Morality and the Markets

Capitalism and ethics make uncomfortable bedfellows, thinks Giles Fraser.

In his fascinating introduction to the long-awaited St Paul's Institute report on morality and the City (PDF here), outgoing Canon Chancellor Giles Fraser tells a by-now familiar tale of how ethics in the financial markets were subverted by a combination of de-regulation and computerisation following the Big Bang of 1986. What was lost, he thinks, was the salutary effect of face-to-face communication that was basic to that prelapsarian world of old school ties, when an Englishman's word was his bond. He sounds positively misty-eyed about those far-off days:

The old City may have been an exclusive and inward looking club -- but the benefit of clubs is that members often have a better developed sense of values and are able to hold each other to account for failing to live up to the club's standards. As Albert Schweitzer put it: "Ethics is a state of solidarity with other human beings."

Put this another way: moral behaviour is bound up with empathy, and you're likely to feel more empathy with another person when you can see the whites of their eyes. No system of regulation can fully compensate for that. There's a truth in here, which is that human beings have a pronounced tendency to respond more warmly to people than to abstractions. Personal relationships engage the conscience, and also ancient and probably innate human instincts of loyalty and shame.

The moral Prime Directive underlying all this is that of reciprocity: as it is often expressed, "do unto others as you would have them do unto you." This sounds religious. It has been discovered and claimed as their own by all major world religions. But it is in fact pre-human, an evolved response to the problem of survival. Vampire bats are the standard example from nature. It is in the interest of bats to share the fruits of their bloodsucking with other, less advantaged bats, because the night may come when they themselves will have to rely on the generosity of a fellow bat. From such humble beginnings may derive our ethics and the most valuable insights of religion.

Yet human personal relationships have always been vulnerable to less wholesome passions: hatred, resentment, revenge, one-upmanship, herd mentality, contagious fear and intrigue. Giles Fraser admits that the pre-Big Bang City was not a paragon of virtue. He mentions the Guinness scandal as a case in point. His argument is that such problems are magnified when personal relationships are replaced by purely "transactional" ones, and the market itself becomes a source of virtue:

Appealing to the market as an independent authority, unconnected with human decisions about 'housekeeping', has meant in many contexts over the last few decades a ruinous legacy for heavily indebted countries, large-scale and costly social disruption even in developed economies; and, most recently, the extraordinary phenomena of a financial trading world in which the marketing of toxic debt became the driver of money-making -- until the bluffs were all called at the same time.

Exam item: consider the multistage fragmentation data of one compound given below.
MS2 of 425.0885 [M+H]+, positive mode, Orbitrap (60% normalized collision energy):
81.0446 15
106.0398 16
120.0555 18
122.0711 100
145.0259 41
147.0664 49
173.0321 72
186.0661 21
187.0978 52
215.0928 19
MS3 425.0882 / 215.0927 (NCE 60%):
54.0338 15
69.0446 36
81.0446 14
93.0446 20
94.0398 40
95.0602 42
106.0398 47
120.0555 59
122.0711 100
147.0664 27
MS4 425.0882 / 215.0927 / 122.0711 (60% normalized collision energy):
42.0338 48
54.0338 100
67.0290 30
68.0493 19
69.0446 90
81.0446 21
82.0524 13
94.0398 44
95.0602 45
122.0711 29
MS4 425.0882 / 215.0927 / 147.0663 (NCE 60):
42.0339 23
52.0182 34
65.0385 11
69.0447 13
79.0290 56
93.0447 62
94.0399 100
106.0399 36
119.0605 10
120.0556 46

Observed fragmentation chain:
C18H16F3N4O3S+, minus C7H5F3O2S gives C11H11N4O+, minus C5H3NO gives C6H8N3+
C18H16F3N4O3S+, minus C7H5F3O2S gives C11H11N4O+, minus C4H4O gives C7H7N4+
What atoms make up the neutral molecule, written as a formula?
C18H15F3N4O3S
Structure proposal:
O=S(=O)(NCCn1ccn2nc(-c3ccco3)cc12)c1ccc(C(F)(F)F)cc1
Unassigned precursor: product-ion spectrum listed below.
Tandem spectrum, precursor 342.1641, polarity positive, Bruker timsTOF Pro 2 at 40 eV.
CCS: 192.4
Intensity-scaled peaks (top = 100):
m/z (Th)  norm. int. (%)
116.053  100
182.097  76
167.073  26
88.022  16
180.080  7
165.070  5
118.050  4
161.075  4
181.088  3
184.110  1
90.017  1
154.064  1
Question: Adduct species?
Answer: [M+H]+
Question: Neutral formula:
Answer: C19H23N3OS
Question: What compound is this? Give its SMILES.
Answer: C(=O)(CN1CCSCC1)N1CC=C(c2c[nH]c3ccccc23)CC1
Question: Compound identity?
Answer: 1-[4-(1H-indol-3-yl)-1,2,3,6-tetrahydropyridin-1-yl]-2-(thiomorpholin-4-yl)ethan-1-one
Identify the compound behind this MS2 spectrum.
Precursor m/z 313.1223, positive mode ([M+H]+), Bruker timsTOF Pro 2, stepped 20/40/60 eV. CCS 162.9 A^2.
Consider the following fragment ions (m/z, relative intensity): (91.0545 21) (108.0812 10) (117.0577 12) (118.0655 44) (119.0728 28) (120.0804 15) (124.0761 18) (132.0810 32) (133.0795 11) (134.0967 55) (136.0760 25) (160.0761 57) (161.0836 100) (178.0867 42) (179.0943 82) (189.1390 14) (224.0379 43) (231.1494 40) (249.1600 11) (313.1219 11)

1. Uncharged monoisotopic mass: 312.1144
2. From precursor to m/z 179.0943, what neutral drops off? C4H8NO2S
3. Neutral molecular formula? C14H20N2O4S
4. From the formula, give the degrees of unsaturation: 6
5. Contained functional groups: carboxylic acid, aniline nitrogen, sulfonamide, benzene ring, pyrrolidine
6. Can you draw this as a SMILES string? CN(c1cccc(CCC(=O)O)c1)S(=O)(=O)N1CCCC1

But there's a paradox here. For whatever the virtues of personal relationships the great moral insight of the market economy derives from its very impersonality, which for the first time made possible a kind of objective ethics. And the market is reciprocity in action. As Adam Smith famously said, "It is not from the benevolence of the butcher, the brewer, or the baker that we expect our dinner, but from their regard to their own interest."

The title of the St Paul's report, Value and values, is a reminder of how much of our moral vocabulary consists of metaphors derived from the marketplace. Value is a measure of what something is worth. And a "worthy" person is morally an upright one. If someone does you a favour you are in their debt, you owe them. And there's no such thing as a free lunch. Sooner or later will come payback time. You will be held to account for your actions. Respect, in life, has to be earned. Conversely, we believe that criminals should "pay" for their crimes, that betrayal is a sell-out and that politicians who lecture the rest of us while enjoying the privileges of office are morally bankrupt.

The moral language of the markets is as old as the Bible. The Old Testament reports that a king of Babylon was "weighed in the balance and found wanting", and tells us that the price of a virtuous woman is "far above rubies". In the "parable of the talents" (a talent being a large quantity of silver), Jesus speaks of spiritual capital as a sum of money with which you should speculate to accumulate. As for Muhammad, he worked for most of his life as a trader.